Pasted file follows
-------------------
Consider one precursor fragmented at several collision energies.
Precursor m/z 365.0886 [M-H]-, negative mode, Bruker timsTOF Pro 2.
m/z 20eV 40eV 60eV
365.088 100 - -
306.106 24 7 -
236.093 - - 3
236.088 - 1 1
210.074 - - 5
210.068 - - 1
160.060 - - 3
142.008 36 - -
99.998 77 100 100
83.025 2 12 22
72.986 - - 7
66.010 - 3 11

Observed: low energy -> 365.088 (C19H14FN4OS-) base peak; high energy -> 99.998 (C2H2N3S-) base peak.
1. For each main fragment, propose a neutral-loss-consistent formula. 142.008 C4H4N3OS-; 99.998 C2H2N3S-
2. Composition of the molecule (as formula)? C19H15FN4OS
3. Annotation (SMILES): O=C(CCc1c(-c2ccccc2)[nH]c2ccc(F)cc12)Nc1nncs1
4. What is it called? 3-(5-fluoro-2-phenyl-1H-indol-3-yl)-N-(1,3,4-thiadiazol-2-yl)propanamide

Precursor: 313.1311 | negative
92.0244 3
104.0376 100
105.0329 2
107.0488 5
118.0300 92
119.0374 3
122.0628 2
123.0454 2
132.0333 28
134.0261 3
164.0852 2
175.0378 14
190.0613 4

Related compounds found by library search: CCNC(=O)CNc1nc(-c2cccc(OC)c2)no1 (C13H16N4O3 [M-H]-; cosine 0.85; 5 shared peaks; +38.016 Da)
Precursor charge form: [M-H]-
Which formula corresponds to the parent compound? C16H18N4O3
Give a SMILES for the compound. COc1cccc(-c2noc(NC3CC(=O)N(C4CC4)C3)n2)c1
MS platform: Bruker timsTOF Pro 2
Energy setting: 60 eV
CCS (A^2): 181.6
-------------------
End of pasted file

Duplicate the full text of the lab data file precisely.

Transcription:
Consider one precursor fragmented at several collision energies.
Precursor m/z 365.0886 [M-H]-, negative mode, Bruker timsTOF Pro 2.
m/z 20eV 40eV 60eV
365.088 100 - -
306.106 24 7 -
236.093 - - 3
236.088 - 1 1
210.074 - - 5
210.068 - - 1
160.060 - - 3
142.008 36 - -
99.998 77 100 100
83.025 2 12 22
72.986 - - 7
66.010 - 3 11

Observed: low energy -> 365.088 (C19H14FN4OS-) base peak; high energy -> 99.998 (C2H2N3S-) base peak.
1. For each main fragment, propose a neutral-loss-consistent formula. 142.008 C4H4N3OS-; 99.998 C2H2N3S-
2. Composition of the molecule (as formula)? C19H15FN4OS
3. Annotation (SMILES): O=C(CCc1c(-c2ccccc2)[nH]c2ccc(F)cc12)Nc1nncs1
4. What is it called? 3-(5-fluoro-2-phenyl-1H-indol-3-yl)-N-(1,3,4-thiadiazol-2-yl)propanamide

Precursor: 313.1311 | negative
92.0244 3
104.0376 100
105.0329 2
107.0488 5
118.0300 92
119.0374 3
122.0628 2
123.0454 2
132.0333 28
134.0261 3
164.0852 2
175.0378 14
190.0613 4

Related compounds found by library search: CCNC(=O)CNc1nc(-c2cccc(OC)c2)no1 (C13H16N4O3 [M-H]-; cosine 0.85; 5 shared peaks; +38.016 Da)
Precursor charge form: [M-H]-
Which formula corresponds to the parent compound? C16H18N4O3
Give a SMILES for the compound. COc1cccc(-c2noc(NC3CC(=O)N(C4CC4)C3)n2)c1
MS platform: Bruker timsTOF Pro 2
Energy setting: 60 eV
CCS (A^2): 181.6